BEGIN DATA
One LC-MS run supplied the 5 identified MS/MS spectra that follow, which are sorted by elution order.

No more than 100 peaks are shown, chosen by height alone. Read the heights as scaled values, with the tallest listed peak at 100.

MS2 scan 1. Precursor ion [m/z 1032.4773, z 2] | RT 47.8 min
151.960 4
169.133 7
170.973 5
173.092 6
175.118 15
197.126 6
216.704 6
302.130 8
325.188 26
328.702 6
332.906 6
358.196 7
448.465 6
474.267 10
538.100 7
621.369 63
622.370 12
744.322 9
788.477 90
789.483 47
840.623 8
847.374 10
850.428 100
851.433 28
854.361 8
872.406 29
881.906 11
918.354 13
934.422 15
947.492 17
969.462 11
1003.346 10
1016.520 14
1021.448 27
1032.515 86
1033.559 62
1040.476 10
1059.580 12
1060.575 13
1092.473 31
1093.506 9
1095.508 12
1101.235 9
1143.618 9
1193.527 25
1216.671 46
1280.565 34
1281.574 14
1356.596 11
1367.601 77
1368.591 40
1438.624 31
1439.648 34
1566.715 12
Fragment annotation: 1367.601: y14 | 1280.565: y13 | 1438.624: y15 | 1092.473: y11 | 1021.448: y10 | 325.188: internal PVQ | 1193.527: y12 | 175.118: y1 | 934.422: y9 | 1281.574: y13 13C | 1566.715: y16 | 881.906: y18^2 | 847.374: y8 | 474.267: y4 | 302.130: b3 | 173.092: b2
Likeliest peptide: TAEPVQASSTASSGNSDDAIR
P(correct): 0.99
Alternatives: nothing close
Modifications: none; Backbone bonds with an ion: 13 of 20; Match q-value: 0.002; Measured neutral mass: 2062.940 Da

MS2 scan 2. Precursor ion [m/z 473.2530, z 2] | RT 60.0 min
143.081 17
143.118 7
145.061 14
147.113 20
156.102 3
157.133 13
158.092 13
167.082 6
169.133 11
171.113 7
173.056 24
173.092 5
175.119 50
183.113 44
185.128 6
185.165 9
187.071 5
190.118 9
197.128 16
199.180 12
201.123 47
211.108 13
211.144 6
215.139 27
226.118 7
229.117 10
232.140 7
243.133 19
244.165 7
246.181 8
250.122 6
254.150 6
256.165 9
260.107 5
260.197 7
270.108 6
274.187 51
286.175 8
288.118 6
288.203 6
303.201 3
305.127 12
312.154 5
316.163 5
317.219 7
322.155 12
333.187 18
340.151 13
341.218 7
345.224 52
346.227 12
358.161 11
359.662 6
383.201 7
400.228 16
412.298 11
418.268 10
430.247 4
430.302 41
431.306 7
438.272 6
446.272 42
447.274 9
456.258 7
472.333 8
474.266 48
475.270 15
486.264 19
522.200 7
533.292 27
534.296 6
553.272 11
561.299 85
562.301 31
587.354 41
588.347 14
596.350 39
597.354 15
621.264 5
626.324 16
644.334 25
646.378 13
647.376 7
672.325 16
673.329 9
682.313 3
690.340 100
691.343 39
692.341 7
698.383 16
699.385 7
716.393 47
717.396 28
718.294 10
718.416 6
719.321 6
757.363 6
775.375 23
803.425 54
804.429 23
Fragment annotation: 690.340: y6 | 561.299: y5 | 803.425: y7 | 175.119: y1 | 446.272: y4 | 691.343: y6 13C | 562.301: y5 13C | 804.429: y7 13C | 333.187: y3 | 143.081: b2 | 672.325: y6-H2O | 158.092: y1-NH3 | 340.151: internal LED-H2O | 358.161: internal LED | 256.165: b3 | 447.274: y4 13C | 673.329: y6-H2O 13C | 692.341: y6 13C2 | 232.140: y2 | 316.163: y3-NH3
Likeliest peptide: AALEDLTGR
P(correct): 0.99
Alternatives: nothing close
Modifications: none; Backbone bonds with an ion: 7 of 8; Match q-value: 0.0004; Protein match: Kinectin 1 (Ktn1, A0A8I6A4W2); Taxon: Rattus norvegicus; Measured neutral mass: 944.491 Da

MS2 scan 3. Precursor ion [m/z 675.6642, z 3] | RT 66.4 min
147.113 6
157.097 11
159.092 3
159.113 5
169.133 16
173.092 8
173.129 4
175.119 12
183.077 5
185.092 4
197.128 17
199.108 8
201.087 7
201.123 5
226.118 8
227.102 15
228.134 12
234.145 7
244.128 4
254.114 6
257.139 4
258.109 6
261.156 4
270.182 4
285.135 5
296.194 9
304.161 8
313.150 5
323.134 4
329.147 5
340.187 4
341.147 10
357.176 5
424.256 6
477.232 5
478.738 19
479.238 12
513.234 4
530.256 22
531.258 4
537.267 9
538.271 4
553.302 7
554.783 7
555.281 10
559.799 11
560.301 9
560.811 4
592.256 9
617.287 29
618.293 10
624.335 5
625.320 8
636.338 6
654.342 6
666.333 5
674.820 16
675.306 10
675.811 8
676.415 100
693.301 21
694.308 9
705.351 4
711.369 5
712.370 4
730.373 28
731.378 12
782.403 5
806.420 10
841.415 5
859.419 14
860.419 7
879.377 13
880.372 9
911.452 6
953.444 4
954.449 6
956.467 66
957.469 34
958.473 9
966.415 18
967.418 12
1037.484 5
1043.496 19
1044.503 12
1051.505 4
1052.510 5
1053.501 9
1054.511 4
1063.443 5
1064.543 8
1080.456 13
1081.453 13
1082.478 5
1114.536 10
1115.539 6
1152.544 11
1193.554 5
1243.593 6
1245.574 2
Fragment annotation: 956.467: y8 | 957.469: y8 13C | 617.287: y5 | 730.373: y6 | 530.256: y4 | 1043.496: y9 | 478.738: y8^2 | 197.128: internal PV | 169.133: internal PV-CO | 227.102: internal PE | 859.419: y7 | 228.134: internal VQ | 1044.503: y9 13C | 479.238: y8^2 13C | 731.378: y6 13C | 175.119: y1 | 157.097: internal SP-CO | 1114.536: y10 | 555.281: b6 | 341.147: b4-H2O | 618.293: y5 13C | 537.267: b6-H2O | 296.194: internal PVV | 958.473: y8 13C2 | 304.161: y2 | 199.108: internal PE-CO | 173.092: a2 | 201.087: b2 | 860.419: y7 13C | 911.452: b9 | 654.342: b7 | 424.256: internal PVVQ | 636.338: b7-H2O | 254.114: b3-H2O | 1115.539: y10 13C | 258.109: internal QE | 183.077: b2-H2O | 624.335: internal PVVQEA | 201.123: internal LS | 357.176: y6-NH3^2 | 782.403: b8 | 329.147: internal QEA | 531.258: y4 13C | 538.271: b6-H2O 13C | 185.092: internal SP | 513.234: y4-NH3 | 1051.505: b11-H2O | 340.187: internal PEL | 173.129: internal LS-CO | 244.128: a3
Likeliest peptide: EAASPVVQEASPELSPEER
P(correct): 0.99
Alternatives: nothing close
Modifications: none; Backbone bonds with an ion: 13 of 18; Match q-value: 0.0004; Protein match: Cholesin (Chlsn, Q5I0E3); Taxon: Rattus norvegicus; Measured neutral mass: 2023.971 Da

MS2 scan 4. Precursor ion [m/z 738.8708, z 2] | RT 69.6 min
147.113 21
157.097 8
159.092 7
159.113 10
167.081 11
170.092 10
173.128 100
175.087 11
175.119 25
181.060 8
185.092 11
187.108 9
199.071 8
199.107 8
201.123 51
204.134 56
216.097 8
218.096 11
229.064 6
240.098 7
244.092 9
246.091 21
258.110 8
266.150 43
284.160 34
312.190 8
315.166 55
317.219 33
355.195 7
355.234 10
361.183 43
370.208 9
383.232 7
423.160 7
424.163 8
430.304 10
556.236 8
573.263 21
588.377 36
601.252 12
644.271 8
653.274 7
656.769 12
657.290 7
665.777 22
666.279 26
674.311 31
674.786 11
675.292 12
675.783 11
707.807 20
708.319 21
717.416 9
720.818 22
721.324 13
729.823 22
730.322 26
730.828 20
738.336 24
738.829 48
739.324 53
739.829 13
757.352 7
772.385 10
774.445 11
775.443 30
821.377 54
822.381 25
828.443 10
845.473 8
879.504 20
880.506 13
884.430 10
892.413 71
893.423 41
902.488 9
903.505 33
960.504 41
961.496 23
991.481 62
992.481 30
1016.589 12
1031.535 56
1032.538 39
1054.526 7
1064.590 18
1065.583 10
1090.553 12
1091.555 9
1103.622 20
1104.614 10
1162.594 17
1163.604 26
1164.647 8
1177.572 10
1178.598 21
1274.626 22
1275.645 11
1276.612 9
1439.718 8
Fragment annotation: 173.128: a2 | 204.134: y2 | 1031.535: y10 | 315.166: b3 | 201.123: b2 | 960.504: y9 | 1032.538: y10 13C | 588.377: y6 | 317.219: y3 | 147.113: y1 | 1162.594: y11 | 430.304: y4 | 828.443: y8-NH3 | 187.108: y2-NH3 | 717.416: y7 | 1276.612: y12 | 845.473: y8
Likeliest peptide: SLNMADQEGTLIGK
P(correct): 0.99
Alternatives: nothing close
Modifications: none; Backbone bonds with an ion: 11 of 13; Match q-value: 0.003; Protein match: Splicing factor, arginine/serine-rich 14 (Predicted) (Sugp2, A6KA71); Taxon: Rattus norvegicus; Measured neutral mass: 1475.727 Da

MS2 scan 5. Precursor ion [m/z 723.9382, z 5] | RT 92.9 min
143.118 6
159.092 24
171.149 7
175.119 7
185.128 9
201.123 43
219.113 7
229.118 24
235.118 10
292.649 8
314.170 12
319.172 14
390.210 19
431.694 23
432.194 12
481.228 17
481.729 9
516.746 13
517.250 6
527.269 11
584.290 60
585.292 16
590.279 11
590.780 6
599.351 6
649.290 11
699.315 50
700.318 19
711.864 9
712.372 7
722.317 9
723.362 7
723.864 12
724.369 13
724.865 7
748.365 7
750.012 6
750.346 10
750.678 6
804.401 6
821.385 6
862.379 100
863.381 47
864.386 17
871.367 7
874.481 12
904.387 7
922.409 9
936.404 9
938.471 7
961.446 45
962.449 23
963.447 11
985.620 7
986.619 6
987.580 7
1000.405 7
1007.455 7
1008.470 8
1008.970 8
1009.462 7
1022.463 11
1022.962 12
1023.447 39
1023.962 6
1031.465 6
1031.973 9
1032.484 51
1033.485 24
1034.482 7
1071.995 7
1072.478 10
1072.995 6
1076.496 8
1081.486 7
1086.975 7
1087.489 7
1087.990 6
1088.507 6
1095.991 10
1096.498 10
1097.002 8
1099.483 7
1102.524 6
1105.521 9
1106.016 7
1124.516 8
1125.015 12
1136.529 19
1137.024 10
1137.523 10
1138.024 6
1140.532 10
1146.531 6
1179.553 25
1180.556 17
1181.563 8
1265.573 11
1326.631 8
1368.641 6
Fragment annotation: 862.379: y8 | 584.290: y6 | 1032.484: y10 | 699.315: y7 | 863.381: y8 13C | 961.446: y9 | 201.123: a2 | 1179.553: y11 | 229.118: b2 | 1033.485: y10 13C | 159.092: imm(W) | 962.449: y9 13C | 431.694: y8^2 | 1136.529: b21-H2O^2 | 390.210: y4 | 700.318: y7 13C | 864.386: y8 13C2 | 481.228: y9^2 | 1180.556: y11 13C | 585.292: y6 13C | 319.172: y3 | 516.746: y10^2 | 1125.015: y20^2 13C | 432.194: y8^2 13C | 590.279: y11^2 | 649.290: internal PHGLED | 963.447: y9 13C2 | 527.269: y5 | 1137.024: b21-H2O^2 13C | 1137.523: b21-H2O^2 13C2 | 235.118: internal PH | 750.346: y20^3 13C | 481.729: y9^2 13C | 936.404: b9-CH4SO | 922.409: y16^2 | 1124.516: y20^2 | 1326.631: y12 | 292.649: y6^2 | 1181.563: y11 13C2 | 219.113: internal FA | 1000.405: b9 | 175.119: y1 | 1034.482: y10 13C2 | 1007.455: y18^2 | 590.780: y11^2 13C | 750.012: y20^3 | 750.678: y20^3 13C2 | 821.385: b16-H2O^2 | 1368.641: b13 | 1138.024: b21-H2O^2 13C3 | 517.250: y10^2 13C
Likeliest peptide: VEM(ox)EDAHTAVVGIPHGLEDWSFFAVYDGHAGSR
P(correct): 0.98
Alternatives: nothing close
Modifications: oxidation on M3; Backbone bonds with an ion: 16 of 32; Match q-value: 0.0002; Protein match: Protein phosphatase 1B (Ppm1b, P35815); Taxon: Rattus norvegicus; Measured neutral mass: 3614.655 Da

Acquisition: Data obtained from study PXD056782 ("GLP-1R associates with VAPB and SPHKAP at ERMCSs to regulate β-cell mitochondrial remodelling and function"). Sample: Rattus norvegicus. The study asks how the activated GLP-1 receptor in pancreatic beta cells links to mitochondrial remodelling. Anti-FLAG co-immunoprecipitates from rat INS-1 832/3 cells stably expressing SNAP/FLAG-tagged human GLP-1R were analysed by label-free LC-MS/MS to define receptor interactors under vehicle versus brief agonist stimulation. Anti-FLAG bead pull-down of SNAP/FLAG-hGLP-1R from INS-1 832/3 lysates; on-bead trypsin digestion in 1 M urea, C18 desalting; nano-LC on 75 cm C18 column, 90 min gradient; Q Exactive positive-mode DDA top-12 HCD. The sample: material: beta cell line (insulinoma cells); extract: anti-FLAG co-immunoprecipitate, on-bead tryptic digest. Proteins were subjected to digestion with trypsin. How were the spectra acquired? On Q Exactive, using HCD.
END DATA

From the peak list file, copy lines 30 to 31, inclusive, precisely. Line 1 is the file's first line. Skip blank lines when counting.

881.906 11
918.354 13